Translation of the Prelate's audio recording is found below.
To listen to the 9-minute audio in Spanish click here.
Today we consider two more corporal works of mercy: feeding the hungry and giving drink to the thirsty. God, Father of Mercy, has nourished his People down through the centuries and continues doing so each day, when He provides food for our table. That’s why it is very fitting to foster among families the custom of praying before meals and thanking God at the end for his blessings. Let us not fail to live this custom, including when we are away from home, since it is a deep manifestation of faith, and could be very effective apostolically for those around us.
In this extraordinary Jubilee of Mercy, the daily gift of food should not only spur us to thank God, but also provoke in us a concern for the sisters and brothers of ours who lack daily sustenance. Think of the millions of people worldwide who have nothing, or practically nothing, to eat. By contrast, in other places food is wasted: to eliminate excess reserves, or out of negligence, or to keep prices high.
“Food that is thrown away,” the Holy Father said, “is food stolen from the table of the poor.” Therefore on several occasions the Pope has asked that we improve the global distribution of produce, and thus help combat, by these and other initiatives, what he calls the “throwaway culture.”
Let us turn our eyes to Christ, and admire how he multiplied the loaves and fishes to feed the hungry multitude. A bit earlier, the Apostles had suggested to Jesus that He send the people away: “Let them go to the nearby villages and hamlets to look for shelter and food, because we are in a desert place,” they tell our Lord. Surprisingly, the Apostles, after hearing the Word of God, wanted each family to seek sustenance on their own account. But our Lord shows with deeds that feeding the hungry is everyone’s responsibility. “You give them something to eat,” Jesus tells them. And then He works the great miracle that fills everyone with awe.
The Twelve learned their lesson well, since later on in the early years of the Church they encouraged the distribution of food among the poorest of the faithful. This attitude has been present in the Church right to this day, and a great number of charitable initiatives have been brought forward by Christians. In underdeveloped countries, and also in the peripheries of developed ones, we find food banks, soup kitchens, culinary schools for the uneducated and many other service initiatives. Let us not settle for simply admiring these initiatives; at the very least, we can pray for them and lend a hand if we find ourselves in conditions to do so.
Filled with joy and generosity, let us be bearers of God’s mercy to everyone, and especially to the needy. We will find many different possibilities to do so if we practice charity: for example, dedicating time regularly to solidarity organizations or even devoting oneself to such a task professionally; donating money to these initiatives; working to amend laws that prevent fair food trade; avoiding wasting food at home, and so on.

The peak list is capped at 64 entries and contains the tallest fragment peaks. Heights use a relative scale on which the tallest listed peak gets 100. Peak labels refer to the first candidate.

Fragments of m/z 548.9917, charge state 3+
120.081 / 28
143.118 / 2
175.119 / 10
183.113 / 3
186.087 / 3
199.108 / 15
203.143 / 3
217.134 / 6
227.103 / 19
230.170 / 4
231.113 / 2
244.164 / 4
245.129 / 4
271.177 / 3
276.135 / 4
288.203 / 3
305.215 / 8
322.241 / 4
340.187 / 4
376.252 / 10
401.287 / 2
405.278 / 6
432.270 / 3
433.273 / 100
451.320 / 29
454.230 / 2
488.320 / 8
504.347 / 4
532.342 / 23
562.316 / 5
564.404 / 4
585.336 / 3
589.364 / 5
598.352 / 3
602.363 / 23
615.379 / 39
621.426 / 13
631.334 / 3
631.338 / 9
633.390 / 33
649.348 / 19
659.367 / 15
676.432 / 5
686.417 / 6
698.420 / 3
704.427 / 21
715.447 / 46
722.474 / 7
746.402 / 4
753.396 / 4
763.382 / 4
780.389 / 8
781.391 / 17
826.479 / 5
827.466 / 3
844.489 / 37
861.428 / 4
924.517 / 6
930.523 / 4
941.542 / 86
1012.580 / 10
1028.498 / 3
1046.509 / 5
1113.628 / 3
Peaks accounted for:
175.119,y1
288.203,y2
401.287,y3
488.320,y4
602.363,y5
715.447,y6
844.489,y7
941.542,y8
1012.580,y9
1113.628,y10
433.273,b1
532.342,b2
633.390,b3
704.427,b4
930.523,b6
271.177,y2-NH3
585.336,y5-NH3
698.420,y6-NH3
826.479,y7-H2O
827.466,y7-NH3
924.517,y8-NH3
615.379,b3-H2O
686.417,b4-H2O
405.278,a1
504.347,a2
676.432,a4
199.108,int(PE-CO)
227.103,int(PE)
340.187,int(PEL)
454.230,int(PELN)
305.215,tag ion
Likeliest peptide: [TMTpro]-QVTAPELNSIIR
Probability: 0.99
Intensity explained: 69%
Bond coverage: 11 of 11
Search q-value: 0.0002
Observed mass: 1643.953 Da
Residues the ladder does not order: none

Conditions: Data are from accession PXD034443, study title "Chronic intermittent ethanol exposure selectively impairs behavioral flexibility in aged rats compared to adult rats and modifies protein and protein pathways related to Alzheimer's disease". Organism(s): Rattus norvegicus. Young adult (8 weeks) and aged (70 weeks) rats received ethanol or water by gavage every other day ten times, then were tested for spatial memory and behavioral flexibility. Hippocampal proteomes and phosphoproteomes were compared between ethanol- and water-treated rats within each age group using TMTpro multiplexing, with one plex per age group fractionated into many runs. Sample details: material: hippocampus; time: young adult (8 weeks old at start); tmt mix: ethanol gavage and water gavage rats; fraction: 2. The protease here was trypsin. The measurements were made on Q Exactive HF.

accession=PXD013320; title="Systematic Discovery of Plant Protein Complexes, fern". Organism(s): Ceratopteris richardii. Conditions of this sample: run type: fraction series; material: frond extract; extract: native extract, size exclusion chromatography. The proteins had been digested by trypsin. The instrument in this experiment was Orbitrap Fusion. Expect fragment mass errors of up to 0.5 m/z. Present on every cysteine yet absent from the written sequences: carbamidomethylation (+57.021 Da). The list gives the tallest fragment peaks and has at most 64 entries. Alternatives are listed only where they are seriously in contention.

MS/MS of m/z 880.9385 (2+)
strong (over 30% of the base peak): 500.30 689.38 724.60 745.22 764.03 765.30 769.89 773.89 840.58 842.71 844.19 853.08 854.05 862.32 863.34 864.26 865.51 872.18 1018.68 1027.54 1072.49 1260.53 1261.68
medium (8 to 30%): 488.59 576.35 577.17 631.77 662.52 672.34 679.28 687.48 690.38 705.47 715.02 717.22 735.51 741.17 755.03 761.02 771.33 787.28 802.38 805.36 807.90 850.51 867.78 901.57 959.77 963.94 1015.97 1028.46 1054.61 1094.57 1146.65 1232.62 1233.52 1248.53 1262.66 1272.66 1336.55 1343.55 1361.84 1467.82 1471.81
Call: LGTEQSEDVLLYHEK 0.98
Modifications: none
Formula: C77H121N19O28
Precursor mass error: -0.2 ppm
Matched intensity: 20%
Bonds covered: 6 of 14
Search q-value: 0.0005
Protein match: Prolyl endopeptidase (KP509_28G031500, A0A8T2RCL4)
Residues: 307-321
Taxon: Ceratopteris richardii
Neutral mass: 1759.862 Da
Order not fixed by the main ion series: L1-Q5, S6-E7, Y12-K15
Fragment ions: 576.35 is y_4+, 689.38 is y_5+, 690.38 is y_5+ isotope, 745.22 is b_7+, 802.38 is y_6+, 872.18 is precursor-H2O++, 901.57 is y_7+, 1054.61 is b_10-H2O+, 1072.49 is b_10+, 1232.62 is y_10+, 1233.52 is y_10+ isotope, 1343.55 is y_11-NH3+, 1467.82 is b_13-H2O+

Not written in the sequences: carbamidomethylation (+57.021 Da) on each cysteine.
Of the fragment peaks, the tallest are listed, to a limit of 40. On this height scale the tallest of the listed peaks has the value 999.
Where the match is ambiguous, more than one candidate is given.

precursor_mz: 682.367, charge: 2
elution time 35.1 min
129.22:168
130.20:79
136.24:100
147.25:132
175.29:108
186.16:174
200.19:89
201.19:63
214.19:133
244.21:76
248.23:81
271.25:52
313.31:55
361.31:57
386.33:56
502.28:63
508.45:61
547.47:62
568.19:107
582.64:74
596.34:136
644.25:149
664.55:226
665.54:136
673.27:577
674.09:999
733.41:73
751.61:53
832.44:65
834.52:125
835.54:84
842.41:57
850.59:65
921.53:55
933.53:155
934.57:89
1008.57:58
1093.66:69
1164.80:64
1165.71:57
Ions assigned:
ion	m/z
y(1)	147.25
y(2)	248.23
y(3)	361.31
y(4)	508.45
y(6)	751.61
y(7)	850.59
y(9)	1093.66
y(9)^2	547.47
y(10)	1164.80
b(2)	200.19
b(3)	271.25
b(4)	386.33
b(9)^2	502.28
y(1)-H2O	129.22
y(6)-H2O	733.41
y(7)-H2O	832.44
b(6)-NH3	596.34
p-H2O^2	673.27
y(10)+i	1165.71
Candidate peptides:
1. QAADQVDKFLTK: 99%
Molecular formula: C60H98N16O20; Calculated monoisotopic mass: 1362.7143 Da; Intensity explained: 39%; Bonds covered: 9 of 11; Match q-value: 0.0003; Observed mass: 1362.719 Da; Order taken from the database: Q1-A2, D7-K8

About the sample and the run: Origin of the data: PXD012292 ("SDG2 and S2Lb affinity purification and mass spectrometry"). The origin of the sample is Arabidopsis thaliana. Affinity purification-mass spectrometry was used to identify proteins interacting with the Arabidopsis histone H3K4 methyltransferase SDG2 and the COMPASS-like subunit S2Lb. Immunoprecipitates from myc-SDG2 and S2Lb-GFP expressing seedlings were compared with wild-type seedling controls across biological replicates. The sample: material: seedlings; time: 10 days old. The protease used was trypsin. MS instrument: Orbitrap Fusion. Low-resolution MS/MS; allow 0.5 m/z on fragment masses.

Christ’s words should resonate in our souls: “I was hungry and you gave me food; I was thirsty and you gave me drink.” Let us ask ourselves: what can I do? How can I encourage others?
Jesus, the Giver of Life, not only distributed the loaves and fishes on a hill in Galilee, but when the sublime moment of the Last Supper came, we see Him distributing the bread that had become his Body and the wine that had become his Blood. If we ever find excuses for not committing ourselves to works of charity, or if selfishness leads us to look away from those who lack basic needs; if we waste money on ourselves; or if we think that hunger is a problem too complex to deal with personally, let us look more intently at Christ in the Eucharist: He, the fullness of Justice, has offered Himself as Food and given Himself completely. He came into this world so that his Life could be nourishment for our own. His generosity gives us vigor, and his death brings us life.
Jesus, the face of the Father’s mercy, gives us the nourishment of his Body and Blood under the appearances of bread and wine, thus enabling us to share in eternal life. Let us imitate him: although we cannot give ourselves to that extreme, we do have the chance to give food and drink to the members of Christ’s Mystical Body, inviting them to the Eucharist as well as providing them with material assistance.
From the beginning of Opus Dei, Saint Josemaría instilled a great Christian zeal in those at his side, encouraging them to go out and encounter the indigent and those lacking material means; his affectionate concern embraced both the needy and those who try to cover up their poverty with dignity. He called them “our Lady’s poor” and would visit them regularly on Saturdays in Mary’s honor. He practiced this work of mercy without humiliating them. He encouraged the young fellows accompanying him to give these poor people a bit of money or something entertaining to read, simple toys for their children, some sweets that only the well-off could afford…. But above all, they tried to give them affection, conversation, a genuine concern for their needs and problems, because they saw in them—with great joy!—their brothers.
Each of us has opportunities to do likewise in our daily lives. We can ask Saint Josemaría to help us discover them and follow his example of service, of charity, which is true affection.